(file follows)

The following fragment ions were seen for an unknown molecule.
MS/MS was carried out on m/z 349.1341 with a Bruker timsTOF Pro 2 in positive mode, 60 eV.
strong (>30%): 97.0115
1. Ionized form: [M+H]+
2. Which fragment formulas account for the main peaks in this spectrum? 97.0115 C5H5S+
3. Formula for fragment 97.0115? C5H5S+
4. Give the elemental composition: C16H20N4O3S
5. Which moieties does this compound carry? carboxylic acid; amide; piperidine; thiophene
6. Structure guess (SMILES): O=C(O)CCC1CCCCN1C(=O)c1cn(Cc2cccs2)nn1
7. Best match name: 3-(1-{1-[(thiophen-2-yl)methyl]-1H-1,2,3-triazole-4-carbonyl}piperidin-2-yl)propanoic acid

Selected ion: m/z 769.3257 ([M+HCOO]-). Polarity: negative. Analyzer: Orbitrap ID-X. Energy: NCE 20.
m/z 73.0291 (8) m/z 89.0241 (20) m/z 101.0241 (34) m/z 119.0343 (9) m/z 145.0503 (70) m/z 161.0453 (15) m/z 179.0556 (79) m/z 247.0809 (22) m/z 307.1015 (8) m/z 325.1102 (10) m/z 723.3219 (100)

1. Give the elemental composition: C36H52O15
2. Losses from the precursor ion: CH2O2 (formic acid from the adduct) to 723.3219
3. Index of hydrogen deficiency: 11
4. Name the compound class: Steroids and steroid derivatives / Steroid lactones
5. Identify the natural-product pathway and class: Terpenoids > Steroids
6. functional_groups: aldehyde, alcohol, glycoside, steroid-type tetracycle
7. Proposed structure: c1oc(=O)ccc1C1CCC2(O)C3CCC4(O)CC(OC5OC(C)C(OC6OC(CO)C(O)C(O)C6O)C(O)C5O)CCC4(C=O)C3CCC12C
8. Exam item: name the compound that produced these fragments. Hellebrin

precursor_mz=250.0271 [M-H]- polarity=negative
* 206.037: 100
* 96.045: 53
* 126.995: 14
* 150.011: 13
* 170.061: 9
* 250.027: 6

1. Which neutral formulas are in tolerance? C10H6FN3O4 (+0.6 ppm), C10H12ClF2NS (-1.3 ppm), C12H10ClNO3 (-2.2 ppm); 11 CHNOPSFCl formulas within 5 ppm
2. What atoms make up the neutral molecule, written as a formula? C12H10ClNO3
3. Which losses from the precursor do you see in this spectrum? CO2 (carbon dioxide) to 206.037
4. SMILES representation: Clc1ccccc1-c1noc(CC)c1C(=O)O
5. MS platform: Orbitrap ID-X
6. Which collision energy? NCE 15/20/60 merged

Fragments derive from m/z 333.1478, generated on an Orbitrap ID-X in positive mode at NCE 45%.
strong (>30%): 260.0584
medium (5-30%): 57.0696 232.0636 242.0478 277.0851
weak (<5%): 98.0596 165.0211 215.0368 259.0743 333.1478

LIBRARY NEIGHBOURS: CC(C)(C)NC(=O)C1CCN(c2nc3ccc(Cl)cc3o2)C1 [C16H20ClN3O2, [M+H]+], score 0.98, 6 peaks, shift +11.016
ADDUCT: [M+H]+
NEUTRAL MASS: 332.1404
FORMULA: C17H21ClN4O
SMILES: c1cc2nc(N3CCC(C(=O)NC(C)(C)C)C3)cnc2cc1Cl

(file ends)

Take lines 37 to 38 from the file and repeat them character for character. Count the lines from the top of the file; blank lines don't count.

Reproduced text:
weak (<5%): 98.0596 165.0211 215.0368 259.0743 333.1478

LIBRARY NEIGHBOURS: CC(C)(C)NC(=O)C1CCN(c2nc3ccc(Cl)cc3o2)C1 [C16H20ClN3O2, [M+H]+], score 0.98, 6 peaks, shift +11.016